Oh my blacke Soule!

Deathbed drama

This sonnet is a deathbed drama like ‘This is my playes last scene'. Here, however, Donne is not just meditating on death but is lying seriously ill, with every possibility that he might die. It anticipates several poems he wrote in similar circumstances in later life, such as A Hymn to God the Father. As in most of the sonnets, Donne is talking, or arguing with someone. Here it is himself, under the guise of his soul.

Black, red, white

The colour symbolism of the sonnet is obviously important. The opening image of sickness being death's ‘herald', who announces his coming (as well as his champion, who fights on his behalf) should remind us that in heraldry colours play a symbolic function, as they do here. Black represents the sinfulness which mars the poet's soul, red the blood of Christ which can bring forgiveness, and white the innocence for which he longs.

Investigating Oh my blacke Soule
  • In Oh my blacke Soule, look at the three colours mentioned
    • Several of them have more than one meaning. What do they symbolise?
  • What is the difference between a herald and a champion?

Images of wrongdoing

  • The pilgrim who has committed treason and dares not return home. This is not so far-fetched, given the times. There was an active Catholic resistance abroad, and a Catholic pilgrim could potentially find himself in some nefarious plot. The metaphysical poet Richard Crashaw came near to this in real life.
  • The condemned thief on the verge of execution who wishes himself back in prison

Act of grace

In this sonnet there is a bridge passage between the octave and the concluding part. ll.9-10 start as a statement of some assurance, but then turn into an agonised question. Faith does not come easily for Donne.

More on grace: Grace (through which humans are believed to receive undeserved forgiveness and gifts from God) is a central concept in Christian thinking (John 1:17). Because human beings are seen as predisposed to disobey God, they are unable to enter a relationship with him without his forgiveness and ongoing help. As Donne suggests here, this help includes both assistance in turning to turn to God in the first place (‘the grace to begin') and willingness to repent Ephesians 2:4-5). It is also believed to include the presence of the Holy Spirit with the individual to bring about a new way of living. Such help is an undeserved gift from God and relies upon him taking the initiative.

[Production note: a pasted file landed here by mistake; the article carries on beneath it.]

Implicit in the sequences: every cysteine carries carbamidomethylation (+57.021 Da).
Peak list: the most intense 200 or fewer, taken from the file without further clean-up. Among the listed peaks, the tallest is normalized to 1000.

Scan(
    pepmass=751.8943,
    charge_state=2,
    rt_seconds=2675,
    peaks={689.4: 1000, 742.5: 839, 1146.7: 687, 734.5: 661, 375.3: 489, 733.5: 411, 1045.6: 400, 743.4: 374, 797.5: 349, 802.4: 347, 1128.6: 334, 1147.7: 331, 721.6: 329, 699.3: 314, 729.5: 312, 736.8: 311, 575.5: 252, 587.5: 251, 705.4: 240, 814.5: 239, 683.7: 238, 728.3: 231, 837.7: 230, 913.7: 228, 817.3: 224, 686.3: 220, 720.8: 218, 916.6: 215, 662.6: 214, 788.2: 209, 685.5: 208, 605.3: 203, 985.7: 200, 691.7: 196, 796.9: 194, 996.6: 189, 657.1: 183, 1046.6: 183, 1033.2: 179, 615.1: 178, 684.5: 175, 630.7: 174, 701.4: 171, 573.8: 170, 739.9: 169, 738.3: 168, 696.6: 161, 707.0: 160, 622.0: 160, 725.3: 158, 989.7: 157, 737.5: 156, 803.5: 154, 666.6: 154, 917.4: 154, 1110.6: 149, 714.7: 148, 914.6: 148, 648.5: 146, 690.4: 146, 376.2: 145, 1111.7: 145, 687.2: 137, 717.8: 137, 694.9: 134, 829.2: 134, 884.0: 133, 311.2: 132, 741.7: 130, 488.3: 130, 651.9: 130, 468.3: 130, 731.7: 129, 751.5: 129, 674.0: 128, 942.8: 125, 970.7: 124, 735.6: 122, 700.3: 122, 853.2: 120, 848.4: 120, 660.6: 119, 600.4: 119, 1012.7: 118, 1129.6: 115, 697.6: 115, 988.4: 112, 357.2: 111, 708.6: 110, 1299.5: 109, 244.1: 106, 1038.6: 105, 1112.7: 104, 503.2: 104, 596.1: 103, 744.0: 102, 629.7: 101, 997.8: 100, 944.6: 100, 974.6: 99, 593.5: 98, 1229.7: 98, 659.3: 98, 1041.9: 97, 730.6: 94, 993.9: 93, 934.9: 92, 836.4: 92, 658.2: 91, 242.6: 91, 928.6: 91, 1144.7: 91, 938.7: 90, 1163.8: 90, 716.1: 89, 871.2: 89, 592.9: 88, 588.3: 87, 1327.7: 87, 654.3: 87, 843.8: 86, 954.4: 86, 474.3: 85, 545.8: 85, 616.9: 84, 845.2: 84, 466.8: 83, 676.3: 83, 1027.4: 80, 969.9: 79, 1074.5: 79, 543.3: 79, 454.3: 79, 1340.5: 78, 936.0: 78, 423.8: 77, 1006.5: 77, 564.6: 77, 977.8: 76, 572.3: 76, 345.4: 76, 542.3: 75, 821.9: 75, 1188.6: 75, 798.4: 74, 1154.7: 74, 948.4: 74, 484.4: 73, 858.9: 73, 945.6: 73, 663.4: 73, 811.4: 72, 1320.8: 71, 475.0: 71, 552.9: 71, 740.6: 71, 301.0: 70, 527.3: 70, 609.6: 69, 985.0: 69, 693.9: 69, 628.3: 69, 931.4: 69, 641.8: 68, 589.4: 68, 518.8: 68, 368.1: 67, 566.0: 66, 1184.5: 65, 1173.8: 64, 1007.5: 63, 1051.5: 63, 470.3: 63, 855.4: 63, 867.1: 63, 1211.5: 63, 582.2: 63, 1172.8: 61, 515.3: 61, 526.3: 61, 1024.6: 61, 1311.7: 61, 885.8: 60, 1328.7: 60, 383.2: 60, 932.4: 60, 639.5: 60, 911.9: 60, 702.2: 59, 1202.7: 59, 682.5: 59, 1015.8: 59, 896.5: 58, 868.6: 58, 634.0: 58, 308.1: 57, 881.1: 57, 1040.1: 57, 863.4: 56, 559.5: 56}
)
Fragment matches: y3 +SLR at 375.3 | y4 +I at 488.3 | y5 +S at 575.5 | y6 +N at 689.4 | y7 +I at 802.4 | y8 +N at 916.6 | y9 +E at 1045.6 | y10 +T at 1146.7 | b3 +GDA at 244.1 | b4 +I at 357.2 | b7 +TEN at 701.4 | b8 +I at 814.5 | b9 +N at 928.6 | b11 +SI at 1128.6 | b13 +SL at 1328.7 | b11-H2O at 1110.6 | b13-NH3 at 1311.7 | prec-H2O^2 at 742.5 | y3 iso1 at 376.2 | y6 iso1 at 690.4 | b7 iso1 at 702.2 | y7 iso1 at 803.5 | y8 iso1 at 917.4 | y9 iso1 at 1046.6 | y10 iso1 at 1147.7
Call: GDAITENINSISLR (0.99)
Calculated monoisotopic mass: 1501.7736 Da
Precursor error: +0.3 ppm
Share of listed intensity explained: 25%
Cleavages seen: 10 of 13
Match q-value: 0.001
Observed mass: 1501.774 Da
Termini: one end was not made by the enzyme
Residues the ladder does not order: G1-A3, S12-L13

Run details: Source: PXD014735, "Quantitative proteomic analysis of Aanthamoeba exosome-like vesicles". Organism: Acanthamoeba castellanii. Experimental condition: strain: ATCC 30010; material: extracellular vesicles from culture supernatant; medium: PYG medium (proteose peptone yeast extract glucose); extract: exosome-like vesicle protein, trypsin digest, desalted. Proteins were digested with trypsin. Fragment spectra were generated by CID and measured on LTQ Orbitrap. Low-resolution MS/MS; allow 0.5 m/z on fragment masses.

The last four lines try to answer the question about grace. The poet seems to offer alternative answers, saying ‘really repent and blush red for shame' or ‘wash thee in Christ's blood', which, too, is red. In fact, in Christian teaching, the two are not alternatives but part of the same process. To repent is to be washed of those sins, as 1 John 1:9 makes clear.

More on ‘wash thee in Christ's blood': the phrase is taken from older translations of Revelation 1:5, with which Donne would have been familiar. It also occurs in the Anglican Prayer Book (the Book of Common Prayer) in the liturgy for communion. The prayer of humble access,beginning ‘We do not presume to come' contains the phrase ‘our souls washed through his most precious blood'. The idea of blood taking away the guilt of sin comes from the sacrificial system of the Old Testament, when animals were sacrificed to atone for human sin. In the New Testament, Jesus Christ is described as having made a ‘once for all' sacrifice to atone for sin Hebrews 10:11-14, with the shedding of his blood making forgiveness possible.

Investigating Oh my blacke soule
  • Examine the play on the word ‘dyes' in the final couplet of Oh my blacke Soule

Verse form

The sonnet is basically Petrarchan in its octave-sestet division, but as in ‘This is my playes last scene', the sestet divides into a cdcd rhyme and a final couplet, so that there is the clinching effect. Thus the ‘bridge' passage gets absorbed into the cdcd rhyme, while the last two lines stand apart in rhyme, though not in sense – an interesting interlocking.

Investigatng Oh my blacke soule
  • How are fear and hope blended in Donne's religious experience?
  • Do we still see Donne's concerns reflected today?

(See Themes and significant ideas > Personal Sinfulness and Unworthiness.)

Resources: The sonnet has been set to music by Benjamin Britten: The Holy Sonnets of John Donne, Op.35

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